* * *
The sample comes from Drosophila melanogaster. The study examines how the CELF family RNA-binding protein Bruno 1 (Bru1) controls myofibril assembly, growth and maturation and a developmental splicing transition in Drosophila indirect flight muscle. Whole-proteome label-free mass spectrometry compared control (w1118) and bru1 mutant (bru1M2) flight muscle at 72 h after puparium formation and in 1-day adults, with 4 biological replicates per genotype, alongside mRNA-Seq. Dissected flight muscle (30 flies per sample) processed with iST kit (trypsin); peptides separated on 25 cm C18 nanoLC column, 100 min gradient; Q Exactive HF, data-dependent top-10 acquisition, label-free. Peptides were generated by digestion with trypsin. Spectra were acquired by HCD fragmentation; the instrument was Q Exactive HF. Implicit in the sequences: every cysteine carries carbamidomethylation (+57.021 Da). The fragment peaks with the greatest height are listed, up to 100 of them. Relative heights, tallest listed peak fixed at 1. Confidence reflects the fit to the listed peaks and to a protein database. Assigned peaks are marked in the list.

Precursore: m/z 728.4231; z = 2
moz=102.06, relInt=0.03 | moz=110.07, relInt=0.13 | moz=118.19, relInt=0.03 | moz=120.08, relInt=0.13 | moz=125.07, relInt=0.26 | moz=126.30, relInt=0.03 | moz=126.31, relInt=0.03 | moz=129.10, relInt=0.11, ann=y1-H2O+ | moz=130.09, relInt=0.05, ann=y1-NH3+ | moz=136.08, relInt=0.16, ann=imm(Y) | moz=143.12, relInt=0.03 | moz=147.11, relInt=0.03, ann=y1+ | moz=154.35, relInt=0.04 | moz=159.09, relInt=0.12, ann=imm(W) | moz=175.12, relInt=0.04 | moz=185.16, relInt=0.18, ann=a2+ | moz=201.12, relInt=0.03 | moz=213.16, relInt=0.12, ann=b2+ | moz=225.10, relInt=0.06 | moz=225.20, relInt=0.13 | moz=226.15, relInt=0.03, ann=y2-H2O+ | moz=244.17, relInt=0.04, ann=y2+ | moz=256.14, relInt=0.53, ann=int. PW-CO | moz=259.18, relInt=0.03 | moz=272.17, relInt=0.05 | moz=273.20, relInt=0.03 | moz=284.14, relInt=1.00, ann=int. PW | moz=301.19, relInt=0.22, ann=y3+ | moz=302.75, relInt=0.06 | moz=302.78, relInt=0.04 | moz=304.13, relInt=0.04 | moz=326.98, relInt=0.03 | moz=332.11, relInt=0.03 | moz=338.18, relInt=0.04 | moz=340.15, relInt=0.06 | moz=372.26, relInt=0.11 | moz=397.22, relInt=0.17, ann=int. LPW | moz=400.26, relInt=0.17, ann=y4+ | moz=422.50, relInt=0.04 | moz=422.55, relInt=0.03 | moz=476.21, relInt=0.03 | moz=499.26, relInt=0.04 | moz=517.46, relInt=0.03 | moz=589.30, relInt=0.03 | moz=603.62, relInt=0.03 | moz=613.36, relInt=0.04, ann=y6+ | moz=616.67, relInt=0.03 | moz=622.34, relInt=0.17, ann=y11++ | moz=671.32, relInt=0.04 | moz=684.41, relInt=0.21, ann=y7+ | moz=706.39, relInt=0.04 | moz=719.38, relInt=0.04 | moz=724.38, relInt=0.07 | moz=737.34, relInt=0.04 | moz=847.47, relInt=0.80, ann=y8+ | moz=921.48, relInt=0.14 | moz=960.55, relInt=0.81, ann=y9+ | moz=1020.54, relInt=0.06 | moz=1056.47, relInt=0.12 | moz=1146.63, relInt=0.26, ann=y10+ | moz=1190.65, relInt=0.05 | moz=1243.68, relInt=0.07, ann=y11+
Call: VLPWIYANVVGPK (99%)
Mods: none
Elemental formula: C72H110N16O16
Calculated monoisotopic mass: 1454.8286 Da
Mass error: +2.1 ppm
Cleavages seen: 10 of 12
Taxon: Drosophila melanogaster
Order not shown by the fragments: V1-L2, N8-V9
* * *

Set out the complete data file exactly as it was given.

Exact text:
The sample comes from Drosophila melanogaster. The study examines how the CELF family RNA-binding protein Bruno 1 (Bru1) controls myofibril assembly, growth and maturation and a developmental splicing transition in Drosophila indirect flight muscle. Whole-proteome label-free mass spectrometry compared control (w1118) and bru1 mutant (bru1M2) flight muscle at 72 h after puparium formation and in 1-day adults, with 4 biological replicates per genotype, alongside mRNA-Seq. Dissected flight muscle (30 flies per sample) processed with iST kit (trypsin); peptides separated on 25 cm C18 nanoLC column, 100 min gradient; Q Exactive HF, data-dependent top-10 acquisition, label-free. Peptides were generated by digestion with trypsin. Spectra were acquired by HCD fragmentation; the instrument was Q Exactive HF. Implicit in the sequences: every cysteine carries carbamidomethylation (+57.021 Da). The fragment peaks with the greatest height are listed, up to 100 of them. Relative heights, tallest listed peak fixed at 1. Confidence reflects the fit to the listed peaks and to a protein database. Assigned peaks are marked in the list.

Precursore: m/z 728.4231; z = 2
moz=102.06, relInt=0.03 | moz=110.07, relInt=0.13 | moz=118.19, relInt=0.03 | moz=120.08, relInt=0.13 | moz=125.07, relInt=0.26 | moz=126.30, relInt=0.03 | moz=126.31, relInt=0.03 | moz=129.10, relInt=0.11, ann=y1-H2O+ | moz=130.09, relInt=0.05, ann=y1-NH3+ | moz=136.08, relInt=0.16, ann=imm(Y) | moz=143.12, relInt=0.03 | moz=147.11, relInt=0.03, ann=y1+ | moz=154.35, relInt=0.04 | moz=159.09, relInt=0.12, ann=imm(W) | moz=175.12, relInt=0.04 | moz=185.16, relInt=0.18, ann=a2+ | moz=201.12, relInt=0.03 | moz=213.16, relInt=0.12, ann=b2+ | moz=225.10, relInt=0.06 | moz=225.20, relInt=0.13 | moz=226.15, relInt=0.03, ann=y2-H2O+ | moz=244.17, relInt=0.04, ann=y2+ | moz=256.14, relInt=0.53, ann=int. PW-CO | moz=259.18, relInt=0.03 | moz=272.17, relInt=0.05 | moz=273.20, relInt=0.03 | moz=284.14, relInt=1.00, ann=int. PW | moz=301.19, relInt=0.22, ann=y3+ | moz=302.75, relInt=0.06 | moz=302.78, relInt=0.04 | moz=304.13, relInt=0.04 | moz=326.98, relInt=0.03 | moz=332.11, relInt=0.03 | moz=338.18, relInt=0.04 | moz=340.15, relInt=0.06 | moz=372.26, relInt=0.11 | moz=397.22, relInt=0.17, ann=int. LPW | moz=400.26, relInt=0.17, ann=y4+ | moz=422.50, relInt=0.04 | moz=422.55, relInt=0.03 | moz=476.21, relInt=0.03 | moz=499.26, relInt=0.04 | moz=517.46, relInt=0.03 | moz=589.30, relInt=0.03 | moz=603.62, relInt=0.03 | moz=613.36, relInt=0.04, ann=y6+ | moz=616.67, relInt=0.03 | moz=622.34, relInt=0.17, ann=y11++ | moz=671.32, relInt=0.04 | moz=684.41, relInt=0.21, ann=y7+ | moz=706.39, relInt=0.04 | moz=719.38, relInt=0.04 | moz=724.38, relInt=0.07 | moz=737.34, relInt=0.04 | moz=847.47, relInt=0.80, ann=y8+ | moz=921.48, relInt=0.14 | moz=960.55, relInt=0.81, ann=y9+ | moz=1020.54, relInt=0.06 | moz=1056.47, relInt=0.12 | moz=1146.63, relInt=0.26, ann=y10+ | moz=1190.65, relInt=0.05 | moz=1243.68, relInt=0.07, ann=y11+
Call: VLPWIYANVVGPK (99%)
Mods: none
Elemental formula: C72H110N16O16
Calculated monoisotopic mass: 1454.8286 Da
Mass error: +2.1 ppm
Cleavages seen: 10 of 12
Taxon: Drosophila melanogaster
Order not shown by the fragments: V1-L2, N8-V9